Tag Archives: Jeremy Northam Chat

Jeremy Northam: Just Call Him the “Intellectualizer”

11 Sep

A bit of silliness for the unofficial end of summer from yours truly, LauraP

So, get me. I’m reading Henry James! Last weekend was Labor Day Weekend, the American holiday that signals the end of summer—but was I reading a romance or a thriller or some other summer brain candy-type book? No. I was making my way through the carefully constructed complex and compound sentences of James’ The Aspern Papers.

Henry James? That's a coincidence...

Being a regular reader of this blog, if I say at this point that I have a confession to make, you can probably guess what it is. I wasn’t actually reading The Aspern Papers. Jeremy Northam was doing the reading and I was just following along in my copy of the novella. Gill, the founder of the Jer Blog who kindly lets me contribute my thoughts here, had been waxing rhapsodic to me for a few weeks about Jeremy’s reading of Henry James’ work. Her recent post about it may have sent you dashing off to SilkSoundbooks for your own copy of Jeremy’s Aspern Papers.

But Labor Day, and its associations of beaches and cookouts and one last grasp at fun before we go back to the Everyday Grind, juxtaposed with reading one of the most challenging writers in the English language, got me thinking. How many intellectual pursuits have I undertaken because the name Jeremy Northam was attached to it in some way?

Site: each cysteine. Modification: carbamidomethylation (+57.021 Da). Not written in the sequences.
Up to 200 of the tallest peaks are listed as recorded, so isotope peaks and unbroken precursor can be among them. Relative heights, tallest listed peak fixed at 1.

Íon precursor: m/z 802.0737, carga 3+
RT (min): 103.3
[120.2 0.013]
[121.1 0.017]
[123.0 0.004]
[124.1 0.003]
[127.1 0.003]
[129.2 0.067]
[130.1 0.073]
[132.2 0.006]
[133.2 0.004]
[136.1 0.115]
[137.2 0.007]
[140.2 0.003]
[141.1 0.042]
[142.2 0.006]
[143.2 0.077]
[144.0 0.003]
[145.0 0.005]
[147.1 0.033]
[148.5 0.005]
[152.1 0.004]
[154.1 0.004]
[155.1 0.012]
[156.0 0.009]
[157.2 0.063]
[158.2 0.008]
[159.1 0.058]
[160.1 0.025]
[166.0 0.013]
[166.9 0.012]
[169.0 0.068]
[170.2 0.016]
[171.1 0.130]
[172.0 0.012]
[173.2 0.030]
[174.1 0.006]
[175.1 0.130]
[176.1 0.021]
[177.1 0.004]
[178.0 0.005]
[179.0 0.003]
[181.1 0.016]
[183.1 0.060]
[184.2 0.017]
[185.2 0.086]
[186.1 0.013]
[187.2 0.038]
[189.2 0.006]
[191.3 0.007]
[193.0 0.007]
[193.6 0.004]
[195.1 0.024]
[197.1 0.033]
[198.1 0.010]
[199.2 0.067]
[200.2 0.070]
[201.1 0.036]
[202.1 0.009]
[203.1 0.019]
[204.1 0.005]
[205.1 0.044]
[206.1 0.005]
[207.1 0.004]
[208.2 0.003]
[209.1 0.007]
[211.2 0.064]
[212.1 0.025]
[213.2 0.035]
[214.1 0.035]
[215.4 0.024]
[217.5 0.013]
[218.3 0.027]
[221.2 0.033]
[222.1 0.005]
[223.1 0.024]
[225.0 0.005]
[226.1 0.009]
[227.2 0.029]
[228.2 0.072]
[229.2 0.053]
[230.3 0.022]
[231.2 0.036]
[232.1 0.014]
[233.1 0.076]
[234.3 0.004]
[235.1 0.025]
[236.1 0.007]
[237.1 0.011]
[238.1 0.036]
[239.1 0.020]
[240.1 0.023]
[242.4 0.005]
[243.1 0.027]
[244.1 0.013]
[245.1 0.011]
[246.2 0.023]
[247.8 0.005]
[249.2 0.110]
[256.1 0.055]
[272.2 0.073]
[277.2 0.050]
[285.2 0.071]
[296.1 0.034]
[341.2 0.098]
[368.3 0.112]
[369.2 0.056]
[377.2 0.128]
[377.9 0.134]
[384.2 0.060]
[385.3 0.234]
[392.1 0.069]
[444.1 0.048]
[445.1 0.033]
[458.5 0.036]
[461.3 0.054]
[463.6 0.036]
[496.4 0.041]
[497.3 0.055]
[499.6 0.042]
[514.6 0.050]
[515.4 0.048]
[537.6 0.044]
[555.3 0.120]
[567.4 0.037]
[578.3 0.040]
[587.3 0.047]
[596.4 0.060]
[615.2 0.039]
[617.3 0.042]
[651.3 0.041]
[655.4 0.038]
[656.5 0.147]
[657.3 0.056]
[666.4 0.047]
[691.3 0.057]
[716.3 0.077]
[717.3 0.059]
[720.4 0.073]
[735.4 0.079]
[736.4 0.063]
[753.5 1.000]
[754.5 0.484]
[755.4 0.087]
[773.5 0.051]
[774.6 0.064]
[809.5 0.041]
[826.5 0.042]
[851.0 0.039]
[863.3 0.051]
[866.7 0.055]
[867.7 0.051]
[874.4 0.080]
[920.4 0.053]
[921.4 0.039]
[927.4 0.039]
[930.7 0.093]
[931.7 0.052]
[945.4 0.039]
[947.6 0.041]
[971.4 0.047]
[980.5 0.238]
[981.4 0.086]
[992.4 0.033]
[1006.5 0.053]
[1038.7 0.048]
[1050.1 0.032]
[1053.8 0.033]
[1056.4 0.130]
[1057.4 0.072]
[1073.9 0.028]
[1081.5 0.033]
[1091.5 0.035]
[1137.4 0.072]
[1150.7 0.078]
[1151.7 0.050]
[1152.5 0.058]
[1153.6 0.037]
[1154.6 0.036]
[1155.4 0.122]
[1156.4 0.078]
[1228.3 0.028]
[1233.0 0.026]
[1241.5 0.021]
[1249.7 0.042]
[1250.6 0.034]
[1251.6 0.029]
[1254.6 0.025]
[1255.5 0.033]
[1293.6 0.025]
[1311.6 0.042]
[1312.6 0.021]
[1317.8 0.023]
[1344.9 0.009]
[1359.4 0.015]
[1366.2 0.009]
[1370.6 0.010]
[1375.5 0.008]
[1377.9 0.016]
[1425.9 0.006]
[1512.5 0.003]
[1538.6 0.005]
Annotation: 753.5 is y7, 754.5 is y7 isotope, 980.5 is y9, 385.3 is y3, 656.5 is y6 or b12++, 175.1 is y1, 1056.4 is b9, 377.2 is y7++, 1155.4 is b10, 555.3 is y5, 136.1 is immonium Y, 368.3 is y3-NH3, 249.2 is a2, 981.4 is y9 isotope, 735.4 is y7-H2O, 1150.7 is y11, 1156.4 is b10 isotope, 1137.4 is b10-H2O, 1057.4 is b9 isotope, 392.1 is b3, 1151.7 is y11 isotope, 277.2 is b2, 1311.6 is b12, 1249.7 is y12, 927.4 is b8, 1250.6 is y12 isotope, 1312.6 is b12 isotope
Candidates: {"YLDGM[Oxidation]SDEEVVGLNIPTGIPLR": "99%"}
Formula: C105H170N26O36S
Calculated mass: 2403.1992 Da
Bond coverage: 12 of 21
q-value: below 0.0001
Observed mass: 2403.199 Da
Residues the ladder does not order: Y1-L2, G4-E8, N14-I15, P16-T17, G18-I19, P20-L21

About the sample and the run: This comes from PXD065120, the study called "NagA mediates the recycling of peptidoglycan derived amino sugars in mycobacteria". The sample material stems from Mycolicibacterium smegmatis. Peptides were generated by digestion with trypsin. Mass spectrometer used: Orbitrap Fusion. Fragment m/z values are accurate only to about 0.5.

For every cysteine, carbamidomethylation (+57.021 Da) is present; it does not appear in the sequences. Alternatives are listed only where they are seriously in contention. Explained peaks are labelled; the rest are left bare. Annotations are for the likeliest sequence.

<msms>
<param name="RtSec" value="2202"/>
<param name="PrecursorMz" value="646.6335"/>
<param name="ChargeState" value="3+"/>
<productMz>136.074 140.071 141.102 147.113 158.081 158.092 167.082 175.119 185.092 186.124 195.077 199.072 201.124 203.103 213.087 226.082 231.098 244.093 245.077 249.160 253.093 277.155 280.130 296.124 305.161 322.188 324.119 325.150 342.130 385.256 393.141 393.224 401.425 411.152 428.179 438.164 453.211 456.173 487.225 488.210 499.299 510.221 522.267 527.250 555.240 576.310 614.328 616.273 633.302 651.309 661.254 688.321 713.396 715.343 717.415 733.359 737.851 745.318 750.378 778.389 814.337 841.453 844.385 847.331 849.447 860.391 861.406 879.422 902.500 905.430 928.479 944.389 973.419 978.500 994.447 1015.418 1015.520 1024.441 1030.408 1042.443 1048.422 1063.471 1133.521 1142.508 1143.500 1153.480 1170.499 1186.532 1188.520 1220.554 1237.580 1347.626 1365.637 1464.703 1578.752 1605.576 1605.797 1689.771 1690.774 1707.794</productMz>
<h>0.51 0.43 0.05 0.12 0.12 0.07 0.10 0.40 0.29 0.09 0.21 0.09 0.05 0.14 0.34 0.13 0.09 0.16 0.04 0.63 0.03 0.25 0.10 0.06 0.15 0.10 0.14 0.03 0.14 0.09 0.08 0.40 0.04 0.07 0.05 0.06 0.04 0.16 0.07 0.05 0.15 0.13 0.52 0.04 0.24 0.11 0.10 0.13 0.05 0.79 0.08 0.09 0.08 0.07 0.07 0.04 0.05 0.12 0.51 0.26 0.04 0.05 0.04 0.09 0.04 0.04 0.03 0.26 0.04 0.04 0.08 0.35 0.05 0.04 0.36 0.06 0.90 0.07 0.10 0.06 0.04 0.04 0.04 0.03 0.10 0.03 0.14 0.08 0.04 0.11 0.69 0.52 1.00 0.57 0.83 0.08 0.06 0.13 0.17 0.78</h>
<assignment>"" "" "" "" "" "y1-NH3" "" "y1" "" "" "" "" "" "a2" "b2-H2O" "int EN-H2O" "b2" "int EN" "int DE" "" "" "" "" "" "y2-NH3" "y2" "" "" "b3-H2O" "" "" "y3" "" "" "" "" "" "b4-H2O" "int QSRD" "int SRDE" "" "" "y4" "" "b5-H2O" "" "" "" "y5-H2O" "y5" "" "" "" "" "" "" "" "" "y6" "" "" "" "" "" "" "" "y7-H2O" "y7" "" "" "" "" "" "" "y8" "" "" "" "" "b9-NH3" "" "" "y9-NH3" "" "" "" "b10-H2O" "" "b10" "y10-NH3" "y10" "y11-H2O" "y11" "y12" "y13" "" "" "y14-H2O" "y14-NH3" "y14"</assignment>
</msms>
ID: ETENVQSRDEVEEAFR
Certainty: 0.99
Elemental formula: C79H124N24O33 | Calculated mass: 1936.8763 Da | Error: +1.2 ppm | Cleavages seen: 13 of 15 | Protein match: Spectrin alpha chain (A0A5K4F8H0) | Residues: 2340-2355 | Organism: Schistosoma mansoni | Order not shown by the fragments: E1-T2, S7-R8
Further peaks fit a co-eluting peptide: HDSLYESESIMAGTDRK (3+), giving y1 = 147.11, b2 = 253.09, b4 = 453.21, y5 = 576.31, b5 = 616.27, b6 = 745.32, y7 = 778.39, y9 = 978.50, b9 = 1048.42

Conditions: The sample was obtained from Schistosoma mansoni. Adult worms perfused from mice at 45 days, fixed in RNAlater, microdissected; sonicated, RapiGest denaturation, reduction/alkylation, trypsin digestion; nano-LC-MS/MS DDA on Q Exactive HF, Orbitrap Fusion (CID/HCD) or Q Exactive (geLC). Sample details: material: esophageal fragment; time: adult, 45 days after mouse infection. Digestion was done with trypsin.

I remembered a thread at Jeremy Northam Chat a while back where we were discussing how his involvement in a project has led us to expand our knowledge of a related subject—the time period one of his movies was set in, a literary work he did an audio version of, an historical figure he played. As I started to make a list of them all, I noticed he’s been the motivation behind quite a few of my more “cerebral” activities in recent years. More than I realized.

Now, I’m a fairly intelligent, well-educated person. I read a great deal—and not just romances and thrillers! I do tackle intellectual projects of my own volition. For example, my interest in gardening with native plants has led me to read works on botany, entomology and ecology. I’ve amassed quite a lot of knowledge about the native plants of my region and the benefits of using those natives instead of exotic imported plants in gardens.

But that’s only one puny thing on my side of the scale; the other side of the scale is completely overbalanced by a heap of Jeremy-motivated items. And here I thought I was an intellectual. Turns out it was Jeremy all along. The guy’s a regular one-man Enlightenment! I’ve taken to calling him my “Intellectualizer.”

Intellectualizer? I like it!

So, here are the mind-improving pursuits I’ve embarked on in the name of Northam:

Some are subjects I was already interested in, where Jeremy came along and spurred me to further reading. I was already a Jane Austenite when the movie Emma and his Mr. Knightley changed my life forever and I’d read Possession before his R.H. Ash swept me off my feet. I’d visited Brideshead Revisited and was already well versed in the Romantic poets when Jeremy’s superlative readings made me feel I’d only skimmed the surface of Waugh’s novel or Keats’ and Shelley’s poetic works.

As RH Ash in Possession